Information regarding the range, status, and habitat needs of and listing priority assignment for a particular taxon is available for review at the appropriate Regional Office listed below or at the Division of Endangered Species, address listed above.

Region 1. California, Hawaii, Idaho, Nevada, Oregon, Washington, American Samoa, Guam, and the Commonwealth of the Northern Mariana Islands.

Regional Director (TE), U.S. Fish and Wildlife Service, Eastside Federal Complex, 911 N.E. 11th Avenue, Portland, Oregon 97232-4181 (503/231-6158).

Region 2. Arizona, New Mexico, Oklahoma, and Texas.

Regional Director (TE), U.S. Fish and Wildlife Service, 500 Gold Avenue S.W., Room 4012, P.O. Box 1306, Albuquerque, New Mexico 87102 (505/248-6920).

Region 6. Colorado, Kansas, Montana, Nebraska, North Dakota, South Dakota, Utah, and Wyoming.

Regional Director (TE), U.S. Fish and Wildlife Service, P.O. Box 25486, Denver Federal Center, Denver, Colorado 80225-0486 (303/236-7400).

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The Endangered Species Coordinator(s) in the appropriate Regional Office(s) or Nancy Gloman, Chief, Office of Conservation and Classification (703/358-2171).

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Recycled Petition Findings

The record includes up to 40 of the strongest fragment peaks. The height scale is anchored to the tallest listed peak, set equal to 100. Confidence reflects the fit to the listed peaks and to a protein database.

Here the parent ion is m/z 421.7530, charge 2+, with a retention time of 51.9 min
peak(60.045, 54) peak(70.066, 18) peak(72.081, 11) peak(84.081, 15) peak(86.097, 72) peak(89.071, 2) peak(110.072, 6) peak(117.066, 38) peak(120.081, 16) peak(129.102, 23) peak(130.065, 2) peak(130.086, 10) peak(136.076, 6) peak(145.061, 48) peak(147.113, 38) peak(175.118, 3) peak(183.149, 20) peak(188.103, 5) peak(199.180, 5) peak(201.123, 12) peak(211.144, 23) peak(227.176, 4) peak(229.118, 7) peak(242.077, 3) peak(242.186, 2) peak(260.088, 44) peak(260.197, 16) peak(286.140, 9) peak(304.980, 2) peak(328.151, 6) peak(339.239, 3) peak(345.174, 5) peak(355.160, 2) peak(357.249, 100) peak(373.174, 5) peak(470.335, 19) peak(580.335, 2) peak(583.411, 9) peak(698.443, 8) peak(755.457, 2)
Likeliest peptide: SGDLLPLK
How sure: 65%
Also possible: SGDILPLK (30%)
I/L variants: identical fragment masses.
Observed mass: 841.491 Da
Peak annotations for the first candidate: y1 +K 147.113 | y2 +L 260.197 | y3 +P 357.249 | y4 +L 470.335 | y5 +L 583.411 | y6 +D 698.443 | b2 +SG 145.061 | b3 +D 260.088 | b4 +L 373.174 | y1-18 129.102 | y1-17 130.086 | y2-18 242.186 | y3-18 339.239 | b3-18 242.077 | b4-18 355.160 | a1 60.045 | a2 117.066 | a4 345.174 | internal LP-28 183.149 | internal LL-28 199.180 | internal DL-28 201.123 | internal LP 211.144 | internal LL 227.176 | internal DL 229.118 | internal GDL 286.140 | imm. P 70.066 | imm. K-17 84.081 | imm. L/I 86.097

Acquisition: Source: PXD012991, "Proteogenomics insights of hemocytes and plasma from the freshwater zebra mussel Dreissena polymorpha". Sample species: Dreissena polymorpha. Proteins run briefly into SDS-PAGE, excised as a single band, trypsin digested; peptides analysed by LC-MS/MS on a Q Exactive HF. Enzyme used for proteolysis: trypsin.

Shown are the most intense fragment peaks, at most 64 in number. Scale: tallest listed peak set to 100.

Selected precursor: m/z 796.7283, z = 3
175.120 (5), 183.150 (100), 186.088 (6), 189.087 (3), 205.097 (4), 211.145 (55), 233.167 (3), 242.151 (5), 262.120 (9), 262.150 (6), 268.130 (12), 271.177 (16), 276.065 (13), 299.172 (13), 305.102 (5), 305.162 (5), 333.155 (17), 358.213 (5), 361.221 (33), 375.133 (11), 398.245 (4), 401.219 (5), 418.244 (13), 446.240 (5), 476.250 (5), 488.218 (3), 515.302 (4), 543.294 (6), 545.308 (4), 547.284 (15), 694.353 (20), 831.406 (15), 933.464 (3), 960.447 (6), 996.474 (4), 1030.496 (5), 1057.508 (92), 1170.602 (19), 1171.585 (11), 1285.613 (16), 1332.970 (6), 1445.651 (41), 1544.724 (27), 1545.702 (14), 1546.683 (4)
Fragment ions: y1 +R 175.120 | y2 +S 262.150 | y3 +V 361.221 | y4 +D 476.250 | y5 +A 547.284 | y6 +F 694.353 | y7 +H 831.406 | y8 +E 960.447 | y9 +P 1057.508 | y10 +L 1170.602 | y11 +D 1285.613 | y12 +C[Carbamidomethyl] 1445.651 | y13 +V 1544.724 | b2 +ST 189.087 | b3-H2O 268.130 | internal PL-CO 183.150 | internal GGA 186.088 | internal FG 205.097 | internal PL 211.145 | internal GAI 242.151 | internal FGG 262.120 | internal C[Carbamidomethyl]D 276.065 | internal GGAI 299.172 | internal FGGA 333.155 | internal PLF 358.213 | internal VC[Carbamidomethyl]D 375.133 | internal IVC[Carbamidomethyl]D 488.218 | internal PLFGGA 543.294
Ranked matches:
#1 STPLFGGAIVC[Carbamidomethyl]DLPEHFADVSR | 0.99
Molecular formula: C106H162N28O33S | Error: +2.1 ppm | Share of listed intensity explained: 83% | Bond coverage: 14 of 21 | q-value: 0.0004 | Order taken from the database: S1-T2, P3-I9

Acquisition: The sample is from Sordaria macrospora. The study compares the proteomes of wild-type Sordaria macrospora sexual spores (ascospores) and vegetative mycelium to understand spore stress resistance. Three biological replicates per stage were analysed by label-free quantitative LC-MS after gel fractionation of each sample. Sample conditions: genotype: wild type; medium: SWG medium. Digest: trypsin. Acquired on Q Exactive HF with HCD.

The Endangered Species Act of 1973, as amended (Act) (16 U.S.C. 1531 et seq.), provides two mechanisms for considering species for listing. First, the Act places on the Service the duty to identify and propose for listing those species which the Service finds require listing under the standards of section 4(a)(1). We implement this duty through the candidate assessment program. Candidate taxa are those taxa for which we have on file sufficient information on biological vulnerability and threats to support issuance of a proposed rule to list, but issuance of the proposed rule is precluded by other higher priority listing actions. Second, the Act allows the public to petition us to add a species to the Threatened and Endangered Species List. Under section 4(b)(3)(A), when we receive such a petition, we must determine within 90 days, to the maximum extent practicable, whether the petition presents substantial information that listing is warranted (a “90-day finding”). If we make a positive 90-day finding, under section 4(b)(3)(B) we must make one of three possible findings within 12 months of the receipt of the petition (a “12-month finding”).